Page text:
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Wet finish to 2019

Soil moisture remains high

Open water on the Souris River in early January is an unusual occurrence, due a combination of warm temperatures and slight flow. Note the lack of snow cover. Kim Fundingsland/MDN

There was no shortage of precipitation in the Minot area in 2019. Much of it came late in the year, leaving very wet soil conditions throughout the region from harvest time to freezeup.

Minot’s average yearly precipitation, both from rain and snow, is 19.19 inches according to 114 years of data compiled by the National Weather Service. In 2019 the final tally of precipitation for the year was 23.64 inches which is the seventh-highest total in recorded history.

How much of that moisture will still be in the ground during the spring runoff and planting seasons remains to be seen, but it is likely that soil moisture will not be lacking during the first half of 2020. Wet ground in the first half of the year can be both good and bad.

While ample soil moisture is desired during the planting season to help assure the germination of seeds, too much moisture can cause problems getting planting equipment into fields. There’s another concern, too, one that has ramifications well beyond the farming community.

If soils are saturated during the spring melt it raises the possibility of the increased risk of flooding in many areas, especially if the ground is frozen and temperatures are such that the melt comes quickly.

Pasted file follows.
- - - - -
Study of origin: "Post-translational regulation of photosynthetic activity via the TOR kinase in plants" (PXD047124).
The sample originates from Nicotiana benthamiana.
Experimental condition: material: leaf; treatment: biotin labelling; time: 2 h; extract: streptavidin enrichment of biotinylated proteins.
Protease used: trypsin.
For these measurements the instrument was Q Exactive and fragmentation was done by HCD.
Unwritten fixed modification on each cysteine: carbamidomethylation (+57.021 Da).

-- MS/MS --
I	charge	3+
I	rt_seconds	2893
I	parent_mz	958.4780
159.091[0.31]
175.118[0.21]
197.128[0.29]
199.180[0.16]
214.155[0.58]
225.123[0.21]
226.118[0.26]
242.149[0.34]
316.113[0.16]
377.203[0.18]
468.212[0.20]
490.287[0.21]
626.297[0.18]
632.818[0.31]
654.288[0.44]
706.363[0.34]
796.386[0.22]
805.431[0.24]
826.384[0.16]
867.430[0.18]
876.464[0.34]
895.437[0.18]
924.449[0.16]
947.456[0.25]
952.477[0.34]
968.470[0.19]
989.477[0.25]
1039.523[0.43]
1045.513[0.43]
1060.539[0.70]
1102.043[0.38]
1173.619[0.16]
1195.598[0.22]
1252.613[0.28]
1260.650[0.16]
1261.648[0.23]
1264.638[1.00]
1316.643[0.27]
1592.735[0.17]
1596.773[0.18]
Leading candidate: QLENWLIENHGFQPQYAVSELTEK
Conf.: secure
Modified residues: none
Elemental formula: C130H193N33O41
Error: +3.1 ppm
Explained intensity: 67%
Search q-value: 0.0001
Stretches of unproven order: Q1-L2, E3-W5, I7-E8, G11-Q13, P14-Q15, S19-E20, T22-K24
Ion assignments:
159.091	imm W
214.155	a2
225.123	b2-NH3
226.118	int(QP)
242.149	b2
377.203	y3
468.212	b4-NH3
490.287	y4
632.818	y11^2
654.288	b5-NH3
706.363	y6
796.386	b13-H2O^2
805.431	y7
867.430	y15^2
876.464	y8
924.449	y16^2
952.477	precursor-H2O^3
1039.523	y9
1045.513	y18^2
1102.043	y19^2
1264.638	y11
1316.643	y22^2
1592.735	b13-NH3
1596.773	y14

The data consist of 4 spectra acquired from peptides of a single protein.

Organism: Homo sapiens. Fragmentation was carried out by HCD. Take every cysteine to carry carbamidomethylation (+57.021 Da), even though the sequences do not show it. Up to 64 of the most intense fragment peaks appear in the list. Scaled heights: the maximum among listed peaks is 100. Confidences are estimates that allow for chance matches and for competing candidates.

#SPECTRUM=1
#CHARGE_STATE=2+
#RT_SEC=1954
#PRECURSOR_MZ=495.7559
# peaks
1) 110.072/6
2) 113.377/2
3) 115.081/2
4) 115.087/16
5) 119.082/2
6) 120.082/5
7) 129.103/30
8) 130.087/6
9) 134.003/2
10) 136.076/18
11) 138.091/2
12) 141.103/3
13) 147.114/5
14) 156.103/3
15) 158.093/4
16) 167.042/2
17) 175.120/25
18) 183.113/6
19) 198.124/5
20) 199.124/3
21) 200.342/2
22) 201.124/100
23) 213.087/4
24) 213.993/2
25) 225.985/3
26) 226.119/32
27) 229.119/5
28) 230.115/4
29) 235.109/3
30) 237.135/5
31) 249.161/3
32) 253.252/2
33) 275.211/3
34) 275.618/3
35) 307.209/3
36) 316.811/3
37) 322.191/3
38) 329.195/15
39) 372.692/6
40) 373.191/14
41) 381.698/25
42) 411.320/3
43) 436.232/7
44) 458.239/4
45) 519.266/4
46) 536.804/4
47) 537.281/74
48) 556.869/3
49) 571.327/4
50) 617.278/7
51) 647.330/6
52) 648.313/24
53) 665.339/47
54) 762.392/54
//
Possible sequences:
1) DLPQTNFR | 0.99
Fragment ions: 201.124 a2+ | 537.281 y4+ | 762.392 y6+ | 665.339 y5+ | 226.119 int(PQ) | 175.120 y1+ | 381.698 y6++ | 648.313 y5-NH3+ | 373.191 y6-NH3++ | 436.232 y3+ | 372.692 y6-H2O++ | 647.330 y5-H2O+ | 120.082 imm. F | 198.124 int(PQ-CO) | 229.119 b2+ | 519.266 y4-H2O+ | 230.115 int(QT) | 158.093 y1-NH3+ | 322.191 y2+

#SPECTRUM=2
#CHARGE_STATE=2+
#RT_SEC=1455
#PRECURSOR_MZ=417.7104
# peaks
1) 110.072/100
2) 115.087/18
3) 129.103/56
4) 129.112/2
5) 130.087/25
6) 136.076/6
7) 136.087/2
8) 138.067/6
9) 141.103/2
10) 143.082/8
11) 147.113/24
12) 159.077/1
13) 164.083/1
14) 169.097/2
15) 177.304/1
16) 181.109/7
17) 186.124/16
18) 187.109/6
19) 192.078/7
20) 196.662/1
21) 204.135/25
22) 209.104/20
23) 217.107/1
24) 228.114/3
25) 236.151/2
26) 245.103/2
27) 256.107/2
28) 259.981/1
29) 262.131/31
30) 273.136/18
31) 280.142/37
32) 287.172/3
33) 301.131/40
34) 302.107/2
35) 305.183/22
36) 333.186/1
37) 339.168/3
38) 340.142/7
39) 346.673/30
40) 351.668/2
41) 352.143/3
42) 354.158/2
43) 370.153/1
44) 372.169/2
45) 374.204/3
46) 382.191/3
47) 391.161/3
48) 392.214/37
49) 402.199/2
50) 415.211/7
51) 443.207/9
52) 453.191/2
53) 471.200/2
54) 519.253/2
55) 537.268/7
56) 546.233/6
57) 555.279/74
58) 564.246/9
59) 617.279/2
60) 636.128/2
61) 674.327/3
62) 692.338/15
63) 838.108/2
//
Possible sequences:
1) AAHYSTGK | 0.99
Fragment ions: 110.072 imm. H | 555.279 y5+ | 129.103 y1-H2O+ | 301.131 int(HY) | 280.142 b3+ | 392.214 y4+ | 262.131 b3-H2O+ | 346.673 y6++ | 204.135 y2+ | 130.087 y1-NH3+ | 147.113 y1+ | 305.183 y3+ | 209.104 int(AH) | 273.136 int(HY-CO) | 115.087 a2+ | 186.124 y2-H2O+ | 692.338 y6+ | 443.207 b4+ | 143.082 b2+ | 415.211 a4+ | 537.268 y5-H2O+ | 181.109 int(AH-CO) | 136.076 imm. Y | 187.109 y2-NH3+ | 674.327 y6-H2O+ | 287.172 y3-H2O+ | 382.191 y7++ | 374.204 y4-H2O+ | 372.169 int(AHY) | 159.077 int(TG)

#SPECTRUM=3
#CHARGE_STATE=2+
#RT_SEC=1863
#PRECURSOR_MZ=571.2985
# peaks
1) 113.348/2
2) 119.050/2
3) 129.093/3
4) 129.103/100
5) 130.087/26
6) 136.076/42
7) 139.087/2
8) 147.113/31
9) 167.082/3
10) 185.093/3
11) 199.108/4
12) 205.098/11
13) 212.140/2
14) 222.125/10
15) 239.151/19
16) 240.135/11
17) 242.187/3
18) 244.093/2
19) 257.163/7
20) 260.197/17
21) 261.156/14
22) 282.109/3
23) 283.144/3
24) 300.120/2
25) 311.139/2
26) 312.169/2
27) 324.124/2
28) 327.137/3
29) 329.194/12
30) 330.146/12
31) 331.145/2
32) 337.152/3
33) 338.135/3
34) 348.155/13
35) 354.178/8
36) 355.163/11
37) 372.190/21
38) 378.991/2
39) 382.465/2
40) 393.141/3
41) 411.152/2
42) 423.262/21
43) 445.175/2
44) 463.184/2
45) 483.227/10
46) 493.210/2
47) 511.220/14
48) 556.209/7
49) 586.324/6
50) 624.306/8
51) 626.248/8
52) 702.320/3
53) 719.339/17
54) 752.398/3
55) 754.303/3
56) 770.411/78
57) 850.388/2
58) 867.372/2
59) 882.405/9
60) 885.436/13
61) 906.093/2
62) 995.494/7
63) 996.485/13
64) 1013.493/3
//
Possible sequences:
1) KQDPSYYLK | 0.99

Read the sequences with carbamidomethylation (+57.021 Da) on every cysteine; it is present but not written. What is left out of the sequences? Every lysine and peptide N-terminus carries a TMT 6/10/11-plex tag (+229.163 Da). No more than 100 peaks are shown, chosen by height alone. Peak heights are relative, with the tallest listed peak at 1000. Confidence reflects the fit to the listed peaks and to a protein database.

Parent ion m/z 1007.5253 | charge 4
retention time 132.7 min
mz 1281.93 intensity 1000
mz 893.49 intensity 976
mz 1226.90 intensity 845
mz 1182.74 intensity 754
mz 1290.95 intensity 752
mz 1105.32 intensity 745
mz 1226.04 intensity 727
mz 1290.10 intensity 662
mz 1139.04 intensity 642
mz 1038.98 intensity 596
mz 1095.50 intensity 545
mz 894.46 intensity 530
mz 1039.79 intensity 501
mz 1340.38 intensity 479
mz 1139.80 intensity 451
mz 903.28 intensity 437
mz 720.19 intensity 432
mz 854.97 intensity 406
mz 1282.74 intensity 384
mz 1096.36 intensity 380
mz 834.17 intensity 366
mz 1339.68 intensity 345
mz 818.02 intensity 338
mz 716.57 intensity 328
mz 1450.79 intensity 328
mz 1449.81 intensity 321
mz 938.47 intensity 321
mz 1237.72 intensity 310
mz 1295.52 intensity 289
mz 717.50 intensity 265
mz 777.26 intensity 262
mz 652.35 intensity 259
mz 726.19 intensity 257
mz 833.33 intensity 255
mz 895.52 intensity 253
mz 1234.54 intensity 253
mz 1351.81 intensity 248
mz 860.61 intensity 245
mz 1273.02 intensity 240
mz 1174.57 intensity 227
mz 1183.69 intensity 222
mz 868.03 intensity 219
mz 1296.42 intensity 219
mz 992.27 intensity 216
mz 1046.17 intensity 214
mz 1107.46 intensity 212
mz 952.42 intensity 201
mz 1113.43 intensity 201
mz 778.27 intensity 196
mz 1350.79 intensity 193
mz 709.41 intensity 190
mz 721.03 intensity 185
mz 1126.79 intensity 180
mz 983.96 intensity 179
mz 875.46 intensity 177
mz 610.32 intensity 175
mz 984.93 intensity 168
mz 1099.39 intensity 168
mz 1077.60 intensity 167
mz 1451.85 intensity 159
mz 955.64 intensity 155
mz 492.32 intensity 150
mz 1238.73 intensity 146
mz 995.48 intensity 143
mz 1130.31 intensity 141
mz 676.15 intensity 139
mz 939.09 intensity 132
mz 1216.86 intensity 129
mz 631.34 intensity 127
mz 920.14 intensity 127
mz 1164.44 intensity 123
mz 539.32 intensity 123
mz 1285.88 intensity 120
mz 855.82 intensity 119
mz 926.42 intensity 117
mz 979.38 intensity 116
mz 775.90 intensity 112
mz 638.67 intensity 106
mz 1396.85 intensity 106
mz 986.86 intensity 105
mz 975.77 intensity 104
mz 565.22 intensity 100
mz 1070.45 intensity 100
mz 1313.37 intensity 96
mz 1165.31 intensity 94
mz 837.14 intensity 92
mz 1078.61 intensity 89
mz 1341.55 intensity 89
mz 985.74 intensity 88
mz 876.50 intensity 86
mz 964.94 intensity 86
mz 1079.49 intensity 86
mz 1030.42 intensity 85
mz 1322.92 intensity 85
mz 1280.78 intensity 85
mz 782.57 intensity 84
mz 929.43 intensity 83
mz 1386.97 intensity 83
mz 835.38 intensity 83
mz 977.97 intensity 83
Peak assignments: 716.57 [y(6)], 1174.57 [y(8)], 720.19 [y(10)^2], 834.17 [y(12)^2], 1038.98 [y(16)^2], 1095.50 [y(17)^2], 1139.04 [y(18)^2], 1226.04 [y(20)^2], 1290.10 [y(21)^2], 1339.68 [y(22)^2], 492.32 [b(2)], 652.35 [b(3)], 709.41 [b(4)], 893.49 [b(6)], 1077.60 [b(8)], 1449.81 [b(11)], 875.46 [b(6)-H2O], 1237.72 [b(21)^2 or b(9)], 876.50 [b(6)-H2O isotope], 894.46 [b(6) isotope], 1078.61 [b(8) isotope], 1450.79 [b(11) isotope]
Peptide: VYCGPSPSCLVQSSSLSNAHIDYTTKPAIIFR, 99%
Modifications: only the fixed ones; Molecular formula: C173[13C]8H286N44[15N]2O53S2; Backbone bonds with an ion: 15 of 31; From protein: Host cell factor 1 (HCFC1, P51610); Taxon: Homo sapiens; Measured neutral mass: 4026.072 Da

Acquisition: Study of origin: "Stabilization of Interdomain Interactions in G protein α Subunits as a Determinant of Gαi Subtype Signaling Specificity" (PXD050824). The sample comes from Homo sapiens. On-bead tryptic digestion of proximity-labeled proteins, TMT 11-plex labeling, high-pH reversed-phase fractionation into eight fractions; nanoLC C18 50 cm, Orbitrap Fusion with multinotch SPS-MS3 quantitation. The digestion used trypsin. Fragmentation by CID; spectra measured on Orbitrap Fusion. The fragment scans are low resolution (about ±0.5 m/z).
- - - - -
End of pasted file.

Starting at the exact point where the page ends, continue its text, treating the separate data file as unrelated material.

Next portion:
Given the soil conditions, the winter has been a favorable one to date in the Minot region which has escaped some of the big snowstorms that have swept through the southern and eastern portions of the state. What snow that did fall in the Minot area in the final months of 2019 has virtually disappeared due to favorable temperatures through the period. Temperatures reaching into the 40’s happened in the first few days of January.

The long-range weather forecast issued in late December by the Climate Prediction Center calls for increased chances of greater than normal precipitation for all of North Dakota through March. While the outlook is considered a general guideline for weather watchers, it remains impossible to predict with any precision the exact path or impact of major weather events such as snowstorms.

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